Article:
Do you have any themes or ideas that you continue to explore in your writing?
It’s not intentional, but I have noticed that I tend to be more interested in fringe groups and under-represented subcultures. As I mentioned The Bible above, I’m always interested in archetypes, and the fact that we continue telling the same stories over and over again in different ways,, and these larger symbols fit into so many other stories on a macro level. I’m interested in creative impulses, and how people create and cultivate an image of themselves. And finally, time and death tend to find their ways into my work because I’m weird like that.
What projects are you writing or working on now?
Too many? I’ve got a children’s book and a comic book that I’m collaborating on. I’ve been writing a lot more prose fiction in short story and novel form. I’ve got another play that I’ve been working on kind of intermittently between these things which is still pretty nerdy but much less comedic than True Believers.
If you could be any superhero, who would you be and why?
Either Multiple Man, or Hawkeye. Multiple Man because he can do and be anything he wants, all at the same time, and Hawkeye, because he’s the man and doesn’t even need superpowers.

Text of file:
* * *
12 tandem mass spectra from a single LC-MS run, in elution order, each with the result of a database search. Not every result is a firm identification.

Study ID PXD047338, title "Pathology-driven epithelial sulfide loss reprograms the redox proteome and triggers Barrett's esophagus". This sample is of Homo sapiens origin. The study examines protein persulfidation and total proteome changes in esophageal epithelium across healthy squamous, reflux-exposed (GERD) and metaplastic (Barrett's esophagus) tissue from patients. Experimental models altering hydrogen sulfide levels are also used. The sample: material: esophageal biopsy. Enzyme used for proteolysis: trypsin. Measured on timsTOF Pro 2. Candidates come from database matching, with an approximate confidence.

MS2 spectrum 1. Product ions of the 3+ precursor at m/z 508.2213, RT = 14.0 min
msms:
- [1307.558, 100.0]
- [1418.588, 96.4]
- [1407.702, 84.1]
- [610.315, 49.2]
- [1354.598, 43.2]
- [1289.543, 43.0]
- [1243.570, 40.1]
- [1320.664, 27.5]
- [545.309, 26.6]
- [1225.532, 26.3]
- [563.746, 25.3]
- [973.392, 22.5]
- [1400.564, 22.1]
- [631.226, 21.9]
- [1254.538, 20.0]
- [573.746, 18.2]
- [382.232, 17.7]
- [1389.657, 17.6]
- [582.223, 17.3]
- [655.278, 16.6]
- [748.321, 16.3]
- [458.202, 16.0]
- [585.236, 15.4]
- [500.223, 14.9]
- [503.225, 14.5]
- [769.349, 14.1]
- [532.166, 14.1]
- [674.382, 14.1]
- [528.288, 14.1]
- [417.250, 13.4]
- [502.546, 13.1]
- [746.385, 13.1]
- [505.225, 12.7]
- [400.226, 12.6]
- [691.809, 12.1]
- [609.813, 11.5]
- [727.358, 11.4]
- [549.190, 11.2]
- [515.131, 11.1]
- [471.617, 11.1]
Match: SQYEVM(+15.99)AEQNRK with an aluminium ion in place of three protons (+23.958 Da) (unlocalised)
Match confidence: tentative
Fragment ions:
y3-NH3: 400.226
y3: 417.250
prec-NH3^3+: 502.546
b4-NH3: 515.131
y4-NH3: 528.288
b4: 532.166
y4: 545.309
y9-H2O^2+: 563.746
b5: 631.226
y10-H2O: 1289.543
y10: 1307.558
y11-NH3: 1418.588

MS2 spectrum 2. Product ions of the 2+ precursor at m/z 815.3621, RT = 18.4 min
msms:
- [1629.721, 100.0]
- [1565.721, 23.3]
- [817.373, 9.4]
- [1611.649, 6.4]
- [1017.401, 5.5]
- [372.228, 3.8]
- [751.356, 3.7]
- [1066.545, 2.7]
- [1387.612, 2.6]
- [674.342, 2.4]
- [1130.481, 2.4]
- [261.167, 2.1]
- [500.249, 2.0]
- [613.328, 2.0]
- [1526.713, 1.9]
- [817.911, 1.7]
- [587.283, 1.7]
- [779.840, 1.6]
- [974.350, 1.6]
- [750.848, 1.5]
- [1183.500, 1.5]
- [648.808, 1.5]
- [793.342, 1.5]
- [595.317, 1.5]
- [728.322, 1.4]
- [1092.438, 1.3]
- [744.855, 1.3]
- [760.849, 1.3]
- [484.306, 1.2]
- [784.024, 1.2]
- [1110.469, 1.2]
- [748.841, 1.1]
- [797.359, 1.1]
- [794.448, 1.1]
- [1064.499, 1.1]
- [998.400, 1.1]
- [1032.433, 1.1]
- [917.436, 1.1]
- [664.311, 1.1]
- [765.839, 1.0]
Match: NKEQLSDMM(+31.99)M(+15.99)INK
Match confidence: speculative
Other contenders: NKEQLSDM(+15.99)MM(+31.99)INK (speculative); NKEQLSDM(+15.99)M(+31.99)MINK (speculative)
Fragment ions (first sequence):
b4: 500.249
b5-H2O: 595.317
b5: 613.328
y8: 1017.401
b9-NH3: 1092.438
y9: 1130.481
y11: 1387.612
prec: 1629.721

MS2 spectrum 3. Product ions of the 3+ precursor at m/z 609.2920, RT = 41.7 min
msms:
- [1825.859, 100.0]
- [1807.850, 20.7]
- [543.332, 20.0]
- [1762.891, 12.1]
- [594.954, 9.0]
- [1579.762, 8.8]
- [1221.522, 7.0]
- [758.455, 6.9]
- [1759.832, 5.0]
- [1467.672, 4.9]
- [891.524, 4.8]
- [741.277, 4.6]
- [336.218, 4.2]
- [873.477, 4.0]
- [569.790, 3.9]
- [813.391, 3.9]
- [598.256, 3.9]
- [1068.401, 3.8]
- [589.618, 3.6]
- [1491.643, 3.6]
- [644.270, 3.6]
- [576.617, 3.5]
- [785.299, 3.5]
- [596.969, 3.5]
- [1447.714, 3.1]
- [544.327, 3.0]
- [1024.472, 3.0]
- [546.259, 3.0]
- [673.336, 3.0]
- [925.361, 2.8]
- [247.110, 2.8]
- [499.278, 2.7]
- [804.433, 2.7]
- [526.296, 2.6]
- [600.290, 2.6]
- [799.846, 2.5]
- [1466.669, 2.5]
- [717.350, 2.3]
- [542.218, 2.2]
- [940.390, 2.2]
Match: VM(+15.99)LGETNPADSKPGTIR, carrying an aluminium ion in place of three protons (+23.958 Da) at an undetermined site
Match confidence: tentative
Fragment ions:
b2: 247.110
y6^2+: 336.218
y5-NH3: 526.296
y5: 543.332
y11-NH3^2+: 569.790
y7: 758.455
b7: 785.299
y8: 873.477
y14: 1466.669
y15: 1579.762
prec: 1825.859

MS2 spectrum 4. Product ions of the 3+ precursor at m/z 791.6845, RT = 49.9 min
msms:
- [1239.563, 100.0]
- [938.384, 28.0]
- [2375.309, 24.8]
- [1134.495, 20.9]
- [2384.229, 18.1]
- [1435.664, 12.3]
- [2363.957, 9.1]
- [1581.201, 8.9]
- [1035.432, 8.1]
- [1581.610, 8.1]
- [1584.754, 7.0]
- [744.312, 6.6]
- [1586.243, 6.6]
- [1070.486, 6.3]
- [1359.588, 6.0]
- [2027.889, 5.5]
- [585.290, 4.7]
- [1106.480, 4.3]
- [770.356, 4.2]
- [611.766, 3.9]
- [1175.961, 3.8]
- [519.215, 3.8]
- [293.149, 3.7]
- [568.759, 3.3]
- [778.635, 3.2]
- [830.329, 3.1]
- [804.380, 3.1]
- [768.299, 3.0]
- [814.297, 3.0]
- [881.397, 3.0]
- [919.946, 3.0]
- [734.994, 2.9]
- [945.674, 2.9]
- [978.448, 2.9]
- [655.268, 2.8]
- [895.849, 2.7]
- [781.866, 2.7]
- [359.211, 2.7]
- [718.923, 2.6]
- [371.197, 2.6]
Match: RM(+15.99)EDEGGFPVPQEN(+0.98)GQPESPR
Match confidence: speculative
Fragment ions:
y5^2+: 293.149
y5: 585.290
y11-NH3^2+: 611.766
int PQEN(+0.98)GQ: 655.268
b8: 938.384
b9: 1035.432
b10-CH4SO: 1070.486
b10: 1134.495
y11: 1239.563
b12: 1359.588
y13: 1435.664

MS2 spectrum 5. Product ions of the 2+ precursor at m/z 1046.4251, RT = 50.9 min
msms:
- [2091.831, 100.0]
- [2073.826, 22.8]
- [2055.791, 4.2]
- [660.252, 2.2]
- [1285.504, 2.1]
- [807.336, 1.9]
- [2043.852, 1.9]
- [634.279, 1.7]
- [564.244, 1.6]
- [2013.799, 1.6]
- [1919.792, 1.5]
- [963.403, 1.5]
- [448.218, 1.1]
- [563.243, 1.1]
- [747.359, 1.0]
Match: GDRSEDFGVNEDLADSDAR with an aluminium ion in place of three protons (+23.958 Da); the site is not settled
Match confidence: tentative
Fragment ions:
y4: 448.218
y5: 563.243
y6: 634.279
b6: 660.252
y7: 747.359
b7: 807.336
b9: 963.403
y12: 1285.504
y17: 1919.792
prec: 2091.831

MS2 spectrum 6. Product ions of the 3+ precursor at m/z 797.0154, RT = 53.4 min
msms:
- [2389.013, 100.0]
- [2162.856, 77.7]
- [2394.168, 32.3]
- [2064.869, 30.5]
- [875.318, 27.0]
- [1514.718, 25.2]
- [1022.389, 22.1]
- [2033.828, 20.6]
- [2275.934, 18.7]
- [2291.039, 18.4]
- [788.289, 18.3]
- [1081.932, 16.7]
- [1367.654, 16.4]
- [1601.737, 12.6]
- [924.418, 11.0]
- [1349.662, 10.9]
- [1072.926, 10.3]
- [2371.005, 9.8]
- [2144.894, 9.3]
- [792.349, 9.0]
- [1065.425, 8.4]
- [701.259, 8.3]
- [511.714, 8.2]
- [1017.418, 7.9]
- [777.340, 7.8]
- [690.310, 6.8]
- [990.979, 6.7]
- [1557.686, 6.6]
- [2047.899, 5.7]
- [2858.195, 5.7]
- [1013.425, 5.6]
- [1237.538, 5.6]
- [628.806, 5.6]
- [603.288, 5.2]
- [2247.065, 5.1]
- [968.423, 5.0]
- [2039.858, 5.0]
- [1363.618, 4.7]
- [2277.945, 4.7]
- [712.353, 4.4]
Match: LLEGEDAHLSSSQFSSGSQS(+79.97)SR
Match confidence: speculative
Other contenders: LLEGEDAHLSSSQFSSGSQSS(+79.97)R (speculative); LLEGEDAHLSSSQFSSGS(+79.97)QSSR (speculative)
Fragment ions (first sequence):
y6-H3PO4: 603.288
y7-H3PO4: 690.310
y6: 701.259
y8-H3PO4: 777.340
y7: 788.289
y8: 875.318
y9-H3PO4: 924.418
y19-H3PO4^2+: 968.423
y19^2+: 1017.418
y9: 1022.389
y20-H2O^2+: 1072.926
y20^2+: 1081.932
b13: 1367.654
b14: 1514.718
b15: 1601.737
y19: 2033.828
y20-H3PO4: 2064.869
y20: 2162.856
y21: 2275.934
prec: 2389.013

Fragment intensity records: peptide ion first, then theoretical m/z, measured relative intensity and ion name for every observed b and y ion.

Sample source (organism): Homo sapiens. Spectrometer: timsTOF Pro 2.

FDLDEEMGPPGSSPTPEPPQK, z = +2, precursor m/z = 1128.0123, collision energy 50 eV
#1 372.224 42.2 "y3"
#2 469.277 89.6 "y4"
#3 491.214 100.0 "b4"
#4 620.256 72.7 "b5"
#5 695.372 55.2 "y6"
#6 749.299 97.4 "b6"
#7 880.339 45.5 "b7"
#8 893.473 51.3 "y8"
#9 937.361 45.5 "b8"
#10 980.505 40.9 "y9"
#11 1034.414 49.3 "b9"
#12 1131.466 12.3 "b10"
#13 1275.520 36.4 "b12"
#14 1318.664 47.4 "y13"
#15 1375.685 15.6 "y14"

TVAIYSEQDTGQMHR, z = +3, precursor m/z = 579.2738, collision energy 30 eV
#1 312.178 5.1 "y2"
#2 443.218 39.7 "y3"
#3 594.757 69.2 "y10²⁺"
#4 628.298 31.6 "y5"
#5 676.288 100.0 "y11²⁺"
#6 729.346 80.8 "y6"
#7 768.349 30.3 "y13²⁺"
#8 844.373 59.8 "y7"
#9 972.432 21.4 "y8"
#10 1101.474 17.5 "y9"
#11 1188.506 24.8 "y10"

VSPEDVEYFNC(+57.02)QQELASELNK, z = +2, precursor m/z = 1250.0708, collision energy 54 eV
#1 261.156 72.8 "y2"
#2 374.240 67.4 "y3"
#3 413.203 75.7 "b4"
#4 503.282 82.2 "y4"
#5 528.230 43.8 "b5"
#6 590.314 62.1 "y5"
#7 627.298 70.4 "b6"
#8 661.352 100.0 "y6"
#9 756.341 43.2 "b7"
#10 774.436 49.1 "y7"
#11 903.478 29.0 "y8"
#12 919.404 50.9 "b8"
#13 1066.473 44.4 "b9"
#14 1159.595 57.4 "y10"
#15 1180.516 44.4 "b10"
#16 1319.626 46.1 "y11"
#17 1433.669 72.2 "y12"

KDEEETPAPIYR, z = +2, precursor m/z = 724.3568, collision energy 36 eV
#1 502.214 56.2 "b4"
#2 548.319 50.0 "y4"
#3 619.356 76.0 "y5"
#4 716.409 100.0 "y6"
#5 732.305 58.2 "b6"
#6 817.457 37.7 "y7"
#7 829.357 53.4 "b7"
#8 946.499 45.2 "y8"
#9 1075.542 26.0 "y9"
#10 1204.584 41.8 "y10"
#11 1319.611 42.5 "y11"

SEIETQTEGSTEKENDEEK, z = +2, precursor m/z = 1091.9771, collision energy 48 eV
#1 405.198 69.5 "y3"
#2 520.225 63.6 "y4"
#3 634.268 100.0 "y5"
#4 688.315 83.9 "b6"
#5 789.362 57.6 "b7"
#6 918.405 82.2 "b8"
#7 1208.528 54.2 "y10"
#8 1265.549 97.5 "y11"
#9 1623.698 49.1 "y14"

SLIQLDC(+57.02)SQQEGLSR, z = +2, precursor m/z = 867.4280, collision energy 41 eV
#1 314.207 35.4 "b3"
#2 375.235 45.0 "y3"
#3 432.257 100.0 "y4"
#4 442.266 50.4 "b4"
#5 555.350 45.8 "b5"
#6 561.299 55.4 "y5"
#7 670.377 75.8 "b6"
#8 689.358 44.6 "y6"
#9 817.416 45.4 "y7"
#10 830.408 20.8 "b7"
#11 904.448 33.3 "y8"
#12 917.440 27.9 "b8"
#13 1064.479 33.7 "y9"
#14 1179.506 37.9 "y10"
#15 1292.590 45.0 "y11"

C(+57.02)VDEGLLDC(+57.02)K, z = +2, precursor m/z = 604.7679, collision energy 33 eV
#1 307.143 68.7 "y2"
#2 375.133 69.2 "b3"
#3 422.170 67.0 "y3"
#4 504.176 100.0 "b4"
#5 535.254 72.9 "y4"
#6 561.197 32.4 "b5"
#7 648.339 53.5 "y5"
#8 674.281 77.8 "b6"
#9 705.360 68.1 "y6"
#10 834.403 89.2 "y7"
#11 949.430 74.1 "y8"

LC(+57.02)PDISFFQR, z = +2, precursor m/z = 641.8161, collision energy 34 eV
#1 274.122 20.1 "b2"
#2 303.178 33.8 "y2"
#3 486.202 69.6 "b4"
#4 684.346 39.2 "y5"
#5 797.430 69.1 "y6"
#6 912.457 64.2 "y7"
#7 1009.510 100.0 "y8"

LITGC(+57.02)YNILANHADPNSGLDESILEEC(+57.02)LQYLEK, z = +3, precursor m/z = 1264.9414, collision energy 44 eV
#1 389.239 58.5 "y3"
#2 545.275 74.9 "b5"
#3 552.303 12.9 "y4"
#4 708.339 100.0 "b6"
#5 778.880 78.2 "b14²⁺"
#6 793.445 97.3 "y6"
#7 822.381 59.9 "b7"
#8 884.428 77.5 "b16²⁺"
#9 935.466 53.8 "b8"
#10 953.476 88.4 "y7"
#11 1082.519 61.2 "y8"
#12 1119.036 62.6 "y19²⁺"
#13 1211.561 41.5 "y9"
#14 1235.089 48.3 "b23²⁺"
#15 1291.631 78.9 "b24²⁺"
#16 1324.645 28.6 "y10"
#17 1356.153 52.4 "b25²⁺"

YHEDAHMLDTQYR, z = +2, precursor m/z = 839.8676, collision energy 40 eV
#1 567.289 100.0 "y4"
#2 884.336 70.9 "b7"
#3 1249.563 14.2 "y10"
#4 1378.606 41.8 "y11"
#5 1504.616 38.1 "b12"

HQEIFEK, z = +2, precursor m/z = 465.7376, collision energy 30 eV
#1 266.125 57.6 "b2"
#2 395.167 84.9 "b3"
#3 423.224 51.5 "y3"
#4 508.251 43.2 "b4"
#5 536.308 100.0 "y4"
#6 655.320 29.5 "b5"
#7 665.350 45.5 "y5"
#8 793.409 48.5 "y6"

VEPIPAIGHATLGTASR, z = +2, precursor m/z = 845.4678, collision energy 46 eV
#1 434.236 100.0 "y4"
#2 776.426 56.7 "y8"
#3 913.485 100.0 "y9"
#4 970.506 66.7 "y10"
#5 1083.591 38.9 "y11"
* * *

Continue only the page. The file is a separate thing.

What draws people to conventions? Why does this location and atmosphere make for good storytelling?
People go for different reasons — I guess I go for networking, to meet and hear from creators I respect and admire, and to get the inside buzz on what’s going on in the industry. Some people go to show off the costumes that they work so hard on, and I’m sure there’s a certain feeling of empowerment that comes with the attention from that. I think it’s a good setting for a story because it’s already inherently theatrical with all the crazy costumes, and the presentational style of the panels. It’s also full of passionate people with dynamic personalities. I also think there’s kind of a class thing going on, between the super fans, the casual fans, the famous creators, the aspiring creators, etc.
What is your biggest challenge as a writer?
My biggest challenge as a writer is writing more gooder.
Is there anything you would like to tell or share with our readers?
Enjoy every sandwich.